All the good things that have happened to me in the last several years have come, without exception, from a willingness to change, to risk the unknown, to do the very things I feared most. Every poem, every page of fiction I have written, has been written with anxiety, occasionally panic, always uncertainty about its reception. . . . I have not ceased being fearful, but I have ceased to let fear control me.6

Get mad at fear. Snub it and spurn it. The greater your anger, the less your fear — and anger can be a great motivator to get you writing. Romance writer Jo Leigh (One Wicked Night, Relentless) has a simple, blunt maxim for dealing with fear of the blank page: “Screw the fear.”

Don’t let fear bully you, control your decisions, or frighten you away from the blank page. Take charge of your fear. Stare it down and show it who’s boss. As dystopian novelist Tahereh Mafi said, “The words get easier the moment you stop fearing them.”

If you can’t start writing, do writing-related tasks.

This is treacherous territory. Doing so-called “writing-related tasks” can become an excuse for procrastination. Getting on Google and doing “research” can become a way of putting off getting started, while telling ourselves it’s really “writing-related.” I hesitate to suggest a course that might actually keep you from writing.

At same time, I know you can often get unstuck by circling around your writing, probing and testing until you find a way in. To make sure you are truly approaching the blank page from a new angle, not simply avoiding it, set a time limit — no more than ten minutes — to do research, outlining, or note-making. Within those ten minutes, probably much sooner, a piece of information you turn up or a phrase you jot down will spark an idea — and you’ll be off and writing.

RayBradbury1
Ray Bradbury, 1950s (public domain)

Ray Bradbury would wander the Los Angeles Main Library, take down a book, read a few lines of poetry or a paragraph from an astronomy book — and his brain would light up. He’d snatch some library scratch paper and a stubby little pencil, and he’d fill those slips of paper with notes and ideas. Then he’d hurry home and turn those ideas into stories.

Young adult fantasy author Laini Taylor (Daughter of Smoke and Bone) says:

Never sit staring at a blank page or screen. If you find yourself stuck, write. Write about the scene you’re trying to write. Writing about is easier than writing, and chances are, it will give you your way in. You could try listing ten things that might happen next, or do a timed free-write — fast, non-precious forward momentum; you don’t even have to read it afterward, but it might give you ideas. Try anything and everything. Never fall still, and don’t be lazy.7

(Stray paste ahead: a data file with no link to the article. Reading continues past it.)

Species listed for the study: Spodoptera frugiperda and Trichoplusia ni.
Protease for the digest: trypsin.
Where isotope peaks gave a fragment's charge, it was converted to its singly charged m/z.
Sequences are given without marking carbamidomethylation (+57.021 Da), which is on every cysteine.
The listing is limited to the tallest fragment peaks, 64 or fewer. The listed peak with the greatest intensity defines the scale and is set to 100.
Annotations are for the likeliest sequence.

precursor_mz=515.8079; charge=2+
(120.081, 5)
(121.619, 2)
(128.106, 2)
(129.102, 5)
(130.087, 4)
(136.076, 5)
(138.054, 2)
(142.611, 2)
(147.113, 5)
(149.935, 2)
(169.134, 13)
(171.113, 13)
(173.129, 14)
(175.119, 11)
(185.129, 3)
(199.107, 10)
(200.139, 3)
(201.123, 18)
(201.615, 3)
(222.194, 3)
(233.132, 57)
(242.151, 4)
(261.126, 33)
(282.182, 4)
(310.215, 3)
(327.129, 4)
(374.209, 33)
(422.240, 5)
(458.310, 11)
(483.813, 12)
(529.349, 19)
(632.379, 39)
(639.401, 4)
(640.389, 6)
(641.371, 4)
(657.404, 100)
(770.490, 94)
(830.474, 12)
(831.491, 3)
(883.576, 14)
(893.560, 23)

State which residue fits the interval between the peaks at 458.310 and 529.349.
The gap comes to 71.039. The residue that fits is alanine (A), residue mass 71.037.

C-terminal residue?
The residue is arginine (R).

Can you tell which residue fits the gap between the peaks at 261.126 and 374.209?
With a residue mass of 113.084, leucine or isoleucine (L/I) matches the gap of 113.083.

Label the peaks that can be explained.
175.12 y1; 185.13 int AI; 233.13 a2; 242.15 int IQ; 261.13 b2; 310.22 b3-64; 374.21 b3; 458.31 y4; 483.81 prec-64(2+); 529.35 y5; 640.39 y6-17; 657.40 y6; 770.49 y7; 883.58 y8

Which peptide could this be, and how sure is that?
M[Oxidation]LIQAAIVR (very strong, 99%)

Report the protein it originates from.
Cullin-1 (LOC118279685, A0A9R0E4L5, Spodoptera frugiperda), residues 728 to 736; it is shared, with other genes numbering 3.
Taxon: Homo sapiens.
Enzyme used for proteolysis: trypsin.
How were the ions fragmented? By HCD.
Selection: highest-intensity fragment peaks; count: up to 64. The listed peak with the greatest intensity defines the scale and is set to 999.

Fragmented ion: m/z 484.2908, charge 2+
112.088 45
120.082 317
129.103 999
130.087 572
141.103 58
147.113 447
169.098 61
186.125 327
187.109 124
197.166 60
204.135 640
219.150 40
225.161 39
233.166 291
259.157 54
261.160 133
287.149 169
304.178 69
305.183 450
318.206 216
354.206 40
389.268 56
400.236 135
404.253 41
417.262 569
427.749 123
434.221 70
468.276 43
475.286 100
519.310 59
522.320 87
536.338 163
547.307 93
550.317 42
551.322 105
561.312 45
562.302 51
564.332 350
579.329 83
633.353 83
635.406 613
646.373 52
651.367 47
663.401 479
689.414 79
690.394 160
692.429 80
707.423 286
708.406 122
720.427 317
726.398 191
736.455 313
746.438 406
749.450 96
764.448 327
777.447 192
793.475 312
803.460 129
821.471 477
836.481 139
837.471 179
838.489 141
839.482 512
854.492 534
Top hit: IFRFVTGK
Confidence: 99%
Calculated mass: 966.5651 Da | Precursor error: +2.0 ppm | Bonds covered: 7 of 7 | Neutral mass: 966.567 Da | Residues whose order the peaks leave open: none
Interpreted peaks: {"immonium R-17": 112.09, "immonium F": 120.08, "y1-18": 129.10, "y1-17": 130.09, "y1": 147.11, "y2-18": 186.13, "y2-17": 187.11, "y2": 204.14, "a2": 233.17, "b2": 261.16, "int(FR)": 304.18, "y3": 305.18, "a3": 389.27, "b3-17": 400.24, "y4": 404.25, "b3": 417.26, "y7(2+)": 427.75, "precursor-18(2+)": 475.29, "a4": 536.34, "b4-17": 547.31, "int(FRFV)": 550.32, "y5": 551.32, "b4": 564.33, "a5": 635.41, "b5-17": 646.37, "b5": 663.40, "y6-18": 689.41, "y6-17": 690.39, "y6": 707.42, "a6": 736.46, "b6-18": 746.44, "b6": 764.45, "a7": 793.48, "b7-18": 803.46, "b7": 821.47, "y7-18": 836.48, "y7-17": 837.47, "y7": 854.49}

That’s practical advice. Keep writing, keep moving, keep pushing forward until you find a way into your story.

Don’t try — do.

Good writing is not something we try to do. It’s something we do. Good writing flows naturally. The harder we try to write, the harder writing becomes.

Sometimes, we find it difficult to begin because we put too much pressure on ourselves. We’re trying too hard to be clever or artsy. Or we’re trying to impress. Or we’re putting pressure on ourselves to be productive because we’ve got a word-count goal to reach.

When we realize we’re trying too hard, the solution is to relax. That doesn’t mean we stop writing. It doesn’t mean we take the day off. It means we stop pressuring ourselves and simply write for fun. Great writing is relaxed writing. You can be serious and be relaxed. You can work hard, hour after hour, and still be emotionally and mentally relaxed.

If you need ideas, step away from your keyboard, take a walk, take a shower, lie down and daydream, fix yourself a hot drink, or listen to music. Create a little space between yourself and your work — and allow your unconscious mind to fill that space with images, scenes, characters, and dialogue.

Don’t stay away from the keyboard too long. Don’t read or turn on the news or talk on the phone. Don’t do anything that would fill that space with someone else’s words. Don’t play an addictive game on your computer or phone. Relax quietly. Ten or twenty minutes will do. When you come back to the keyboard, you’ll be renewed and refreshed — and you’ll probably have some powerful new ideas, ready to write.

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Write what you love and love what you write.